This led to some speculation — in some cases, call it hope — that CBS Radio-owned station would return to traditional FM, where, according to Mike Shannon’s Dallas-Fort Worth Radio & Television History, it lasted from 1987 to 2006, first at 106.1 FM and then at 107.5 FM.
That isn’t the case, but the station is making some big changes without alternating its format.
“We’re putting a fresh coat of paint on ‘103.7-HD2, The Oasis,’ ” Jay Creswell, program director for The Oasis and several other CBS Radio Dallas stations (traditional as well as HD), says in an email. “We’re re-branding the station as OASISDFW.com.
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“The biggest difference is we’ll be playing roughly 50 per-cent new music, as opposed to the 1-2 current songs per hour that we’re playing. We’ll include multiple album cuts from new releases, and all different genres of jazz, for flavor.”
The music has already been changing, with a soft launch that began last Thursday (and, as was the case with the “traditional” version of the Oasis, it’s not all smooth jazz: One of the cuts that played Friday morning was Stevie Wonder’s 1974 hit “Boogie on Reggae Woman,” and the Nathan East cover of Earth, Wind & Fire’s “Serpentine Fire.”
The soft launch has already happened, but the big announcement was set to take place at the Dave Koz/Michael Franks/Larry Graham concert Saturday night at the Morton H. Meyerson Symphony Center in Dallas.
Part of the announcement is that the station will be adding announcers beginning Monday — not coincidentally, including smooth-jazz saxophonist Koz, whose syndicated “Dave Koz Show” airs 10 p.m. to midnight Saturdays and 2-4 p.m. Sundays.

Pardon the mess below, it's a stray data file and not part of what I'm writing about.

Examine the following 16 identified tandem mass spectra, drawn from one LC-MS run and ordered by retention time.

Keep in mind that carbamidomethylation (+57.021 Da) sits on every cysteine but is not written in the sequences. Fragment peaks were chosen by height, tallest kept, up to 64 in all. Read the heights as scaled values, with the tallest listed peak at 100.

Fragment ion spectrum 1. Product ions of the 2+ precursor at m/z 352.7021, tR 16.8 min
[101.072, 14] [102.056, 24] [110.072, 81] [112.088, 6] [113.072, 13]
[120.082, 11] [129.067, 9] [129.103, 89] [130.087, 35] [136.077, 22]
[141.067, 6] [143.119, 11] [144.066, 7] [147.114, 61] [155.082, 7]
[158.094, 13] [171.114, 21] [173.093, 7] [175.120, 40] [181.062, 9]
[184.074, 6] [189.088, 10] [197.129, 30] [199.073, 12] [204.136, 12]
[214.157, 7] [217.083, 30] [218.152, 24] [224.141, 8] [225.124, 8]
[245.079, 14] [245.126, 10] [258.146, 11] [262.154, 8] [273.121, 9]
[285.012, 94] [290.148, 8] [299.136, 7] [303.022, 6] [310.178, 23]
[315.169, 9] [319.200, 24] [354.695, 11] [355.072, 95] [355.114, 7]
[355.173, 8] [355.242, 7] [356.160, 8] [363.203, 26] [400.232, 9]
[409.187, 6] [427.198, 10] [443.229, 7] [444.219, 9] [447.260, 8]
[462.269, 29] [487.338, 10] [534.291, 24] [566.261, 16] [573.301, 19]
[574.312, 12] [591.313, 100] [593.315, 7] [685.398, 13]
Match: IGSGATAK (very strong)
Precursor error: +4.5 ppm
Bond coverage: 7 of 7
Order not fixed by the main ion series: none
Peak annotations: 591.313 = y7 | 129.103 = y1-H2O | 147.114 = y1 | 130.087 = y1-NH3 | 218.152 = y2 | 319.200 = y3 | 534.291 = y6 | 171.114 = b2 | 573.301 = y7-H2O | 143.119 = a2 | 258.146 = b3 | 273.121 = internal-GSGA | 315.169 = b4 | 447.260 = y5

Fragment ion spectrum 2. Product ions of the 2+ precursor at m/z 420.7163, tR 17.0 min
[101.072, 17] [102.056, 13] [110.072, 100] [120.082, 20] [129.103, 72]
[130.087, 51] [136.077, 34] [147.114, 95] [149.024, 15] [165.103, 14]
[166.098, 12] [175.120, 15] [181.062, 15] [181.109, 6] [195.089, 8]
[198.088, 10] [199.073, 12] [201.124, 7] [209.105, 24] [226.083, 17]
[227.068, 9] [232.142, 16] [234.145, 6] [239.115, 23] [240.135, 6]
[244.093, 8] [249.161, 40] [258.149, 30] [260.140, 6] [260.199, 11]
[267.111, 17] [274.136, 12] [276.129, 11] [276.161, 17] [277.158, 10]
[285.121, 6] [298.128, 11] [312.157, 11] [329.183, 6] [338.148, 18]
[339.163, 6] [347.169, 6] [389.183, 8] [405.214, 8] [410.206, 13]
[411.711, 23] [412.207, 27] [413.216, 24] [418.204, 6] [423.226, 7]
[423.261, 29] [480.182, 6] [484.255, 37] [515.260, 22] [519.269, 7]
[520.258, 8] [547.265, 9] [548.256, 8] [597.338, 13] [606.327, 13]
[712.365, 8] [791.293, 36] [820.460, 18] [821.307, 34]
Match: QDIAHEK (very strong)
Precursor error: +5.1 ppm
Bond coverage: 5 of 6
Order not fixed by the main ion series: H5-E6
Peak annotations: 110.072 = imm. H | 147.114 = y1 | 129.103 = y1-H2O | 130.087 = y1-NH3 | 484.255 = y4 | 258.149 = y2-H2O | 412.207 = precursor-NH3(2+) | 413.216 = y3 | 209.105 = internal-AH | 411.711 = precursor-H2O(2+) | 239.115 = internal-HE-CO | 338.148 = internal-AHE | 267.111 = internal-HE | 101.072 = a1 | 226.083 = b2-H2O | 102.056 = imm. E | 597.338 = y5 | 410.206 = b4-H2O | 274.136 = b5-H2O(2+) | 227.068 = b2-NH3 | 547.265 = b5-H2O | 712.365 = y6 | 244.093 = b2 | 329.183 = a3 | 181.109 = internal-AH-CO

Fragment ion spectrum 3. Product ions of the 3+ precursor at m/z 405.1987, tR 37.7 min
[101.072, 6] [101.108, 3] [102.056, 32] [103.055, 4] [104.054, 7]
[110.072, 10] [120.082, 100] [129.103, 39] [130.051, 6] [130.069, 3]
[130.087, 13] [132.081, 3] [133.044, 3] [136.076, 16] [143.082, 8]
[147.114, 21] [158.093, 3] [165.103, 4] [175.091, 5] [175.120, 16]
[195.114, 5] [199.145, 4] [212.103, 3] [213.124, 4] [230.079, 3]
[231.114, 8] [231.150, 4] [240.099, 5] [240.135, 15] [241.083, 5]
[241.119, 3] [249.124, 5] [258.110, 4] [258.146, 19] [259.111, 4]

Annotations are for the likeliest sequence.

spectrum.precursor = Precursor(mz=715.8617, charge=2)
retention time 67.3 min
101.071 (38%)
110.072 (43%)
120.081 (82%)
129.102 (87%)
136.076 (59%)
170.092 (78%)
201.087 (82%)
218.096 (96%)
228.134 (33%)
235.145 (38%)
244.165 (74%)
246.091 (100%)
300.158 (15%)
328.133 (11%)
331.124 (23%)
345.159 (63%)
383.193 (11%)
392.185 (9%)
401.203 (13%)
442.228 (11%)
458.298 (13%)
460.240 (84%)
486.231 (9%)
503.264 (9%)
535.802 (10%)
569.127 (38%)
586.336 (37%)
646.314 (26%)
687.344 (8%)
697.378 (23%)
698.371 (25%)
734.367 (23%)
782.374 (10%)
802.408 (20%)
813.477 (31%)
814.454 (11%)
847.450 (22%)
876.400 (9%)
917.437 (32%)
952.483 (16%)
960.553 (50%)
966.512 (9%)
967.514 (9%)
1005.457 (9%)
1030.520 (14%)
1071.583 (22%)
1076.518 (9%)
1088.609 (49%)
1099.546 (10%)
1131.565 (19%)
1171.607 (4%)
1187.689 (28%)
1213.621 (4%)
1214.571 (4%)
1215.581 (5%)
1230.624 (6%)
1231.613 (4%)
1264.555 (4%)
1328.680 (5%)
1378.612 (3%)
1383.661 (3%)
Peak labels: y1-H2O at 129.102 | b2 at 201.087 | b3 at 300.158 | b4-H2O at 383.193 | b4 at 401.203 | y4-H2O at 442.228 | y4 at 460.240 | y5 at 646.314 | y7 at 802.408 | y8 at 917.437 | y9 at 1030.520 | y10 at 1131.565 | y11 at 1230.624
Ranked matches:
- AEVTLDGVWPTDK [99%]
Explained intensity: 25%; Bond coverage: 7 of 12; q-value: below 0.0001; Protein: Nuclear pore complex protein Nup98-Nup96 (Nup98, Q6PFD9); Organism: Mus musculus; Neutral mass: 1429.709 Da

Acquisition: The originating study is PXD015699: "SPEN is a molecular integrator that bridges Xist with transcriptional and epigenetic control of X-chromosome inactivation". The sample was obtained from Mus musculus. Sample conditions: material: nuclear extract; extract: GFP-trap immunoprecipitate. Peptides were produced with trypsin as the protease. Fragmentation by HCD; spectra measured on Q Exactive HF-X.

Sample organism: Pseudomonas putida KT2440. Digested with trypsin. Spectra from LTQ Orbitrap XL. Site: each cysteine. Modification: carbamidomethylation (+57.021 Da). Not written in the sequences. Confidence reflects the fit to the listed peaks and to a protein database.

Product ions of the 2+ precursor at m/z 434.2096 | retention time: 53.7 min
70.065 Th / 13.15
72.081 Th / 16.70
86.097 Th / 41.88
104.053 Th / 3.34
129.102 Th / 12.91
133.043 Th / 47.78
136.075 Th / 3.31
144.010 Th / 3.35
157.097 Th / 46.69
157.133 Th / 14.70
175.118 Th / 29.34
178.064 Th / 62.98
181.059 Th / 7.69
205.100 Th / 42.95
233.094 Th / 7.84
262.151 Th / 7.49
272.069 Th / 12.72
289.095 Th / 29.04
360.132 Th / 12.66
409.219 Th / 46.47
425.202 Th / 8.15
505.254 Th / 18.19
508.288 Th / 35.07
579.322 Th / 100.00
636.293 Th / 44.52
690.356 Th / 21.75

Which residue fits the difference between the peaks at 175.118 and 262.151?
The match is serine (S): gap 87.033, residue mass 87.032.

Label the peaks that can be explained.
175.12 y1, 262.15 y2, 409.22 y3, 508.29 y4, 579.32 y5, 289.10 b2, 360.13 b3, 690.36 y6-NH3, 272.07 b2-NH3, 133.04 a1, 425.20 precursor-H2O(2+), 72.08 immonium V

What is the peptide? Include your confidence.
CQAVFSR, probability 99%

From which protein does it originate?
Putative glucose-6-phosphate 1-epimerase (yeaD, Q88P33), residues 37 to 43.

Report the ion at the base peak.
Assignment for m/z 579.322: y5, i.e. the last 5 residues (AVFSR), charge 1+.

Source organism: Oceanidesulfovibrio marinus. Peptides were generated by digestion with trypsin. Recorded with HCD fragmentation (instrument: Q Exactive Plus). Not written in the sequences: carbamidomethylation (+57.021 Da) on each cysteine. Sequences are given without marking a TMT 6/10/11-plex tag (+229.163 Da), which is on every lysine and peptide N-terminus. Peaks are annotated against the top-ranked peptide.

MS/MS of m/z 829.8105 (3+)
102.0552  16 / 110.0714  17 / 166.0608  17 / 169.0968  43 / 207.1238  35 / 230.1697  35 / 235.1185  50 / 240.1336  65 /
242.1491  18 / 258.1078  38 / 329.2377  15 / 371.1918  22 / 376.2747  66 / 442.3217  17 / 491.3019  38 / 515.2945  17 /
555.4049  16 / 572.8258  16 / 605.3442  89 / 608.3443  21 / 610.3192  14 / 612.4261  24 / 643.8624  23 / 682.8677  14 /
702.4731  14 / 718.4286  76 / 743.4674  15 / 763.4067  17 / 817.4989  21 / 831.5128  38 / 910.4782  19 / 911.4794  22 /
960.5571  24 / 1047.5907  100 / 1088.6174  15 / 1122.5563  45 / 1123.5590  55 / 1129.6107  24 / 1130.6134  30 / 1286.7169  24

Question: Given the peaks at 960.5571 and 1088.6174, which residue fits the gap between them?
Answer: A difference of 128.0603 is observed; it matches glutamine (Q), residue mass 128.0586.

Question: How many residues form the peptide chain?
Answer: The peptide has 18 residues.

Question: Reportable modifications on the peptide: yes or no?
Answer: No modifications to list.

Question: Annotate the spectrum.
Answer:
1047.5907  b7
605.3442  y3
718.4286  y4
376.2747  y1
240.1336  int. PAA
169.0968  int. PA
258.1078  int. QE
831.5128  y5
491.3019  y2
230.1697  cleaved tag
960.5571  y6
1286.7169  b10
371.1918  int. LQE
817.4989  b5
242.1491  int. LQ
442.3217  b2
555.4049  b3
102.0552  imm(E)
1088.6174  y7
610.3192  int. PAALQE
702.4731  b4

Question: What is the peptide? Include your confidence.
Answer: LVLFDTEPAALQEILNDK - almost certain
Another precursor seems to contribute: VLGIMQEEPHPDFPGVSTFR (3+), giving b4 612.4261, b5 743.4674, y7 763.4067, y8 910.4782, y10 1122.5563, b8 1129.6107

Local announcers will include Andy Brooks, 6-9 a.m.; Cameron Smith, 9 a.m.-5 p.m.; and Ian Miller, 5-10 p.m.
Oasis fans with long memories might recall that Smith, who hosted a show called “Smooth Jazz Television,” was the Oasis’ morning DJ from August 2001 to March 2002. It was actually kind of a big deal for the station at the time, when he left to focus more on the TV show.
He told the Star-Telegram at the time that he also felt constrained by the Oasis’ tight playlist, which, judging from Creswell’s mention of multiple album cuts, won’t be a problem this time around.
The HD alternative
HD Radio doesn’t get written about a lot in the mainstream media; even though HD-only stations are often plugged on the traditional stations they’re linked to, satellite radio and streaming services like Pandora and Spotify seem to have more visibility (traditional stations also air on HD channels, which boast of having better audio).
The Star-Telegram’s Cary Darling did a story on it in 2006, when J.D. Freeman, then-regional vice president of what was then Clear Channel (now iHeartMedia) told Darling: “If you think of the Internet and the options it offers, that’s where audio entertainment is going. … It will take awhile for people to pick up HD radio but, over time, it will just be what radio is in terms of your FM and AM channels.”
As you can infer from the “thens” earlier in this paragraph, much has changed in radio since 2006 (and, admittedly, much hasn’t), but it still feels like its taking a while for people to pick up HD radio.
Dismayed at how much ’50s and ’60s music has disappeared from DFW’s KLUV/98.7 FM, a “classic hits” station that people still think of as an “oldies” station? Tune in/log on to Oldies Radio 98.7 KLUV HD2, which plays the older stuff (Creswell is also program director for both those stations, as well as Vegas-crooner-oriented 100.3-HD2 Sound of the Strip).
Streaming HD isn’t always easy, though — not all stations play on all apps, you might have to do some Googling around to find the HD stations, and HD Radio’s own list of DFW HD stations needs some updating.
But with a little effort, you can find another cool option in a nontraditional radio world.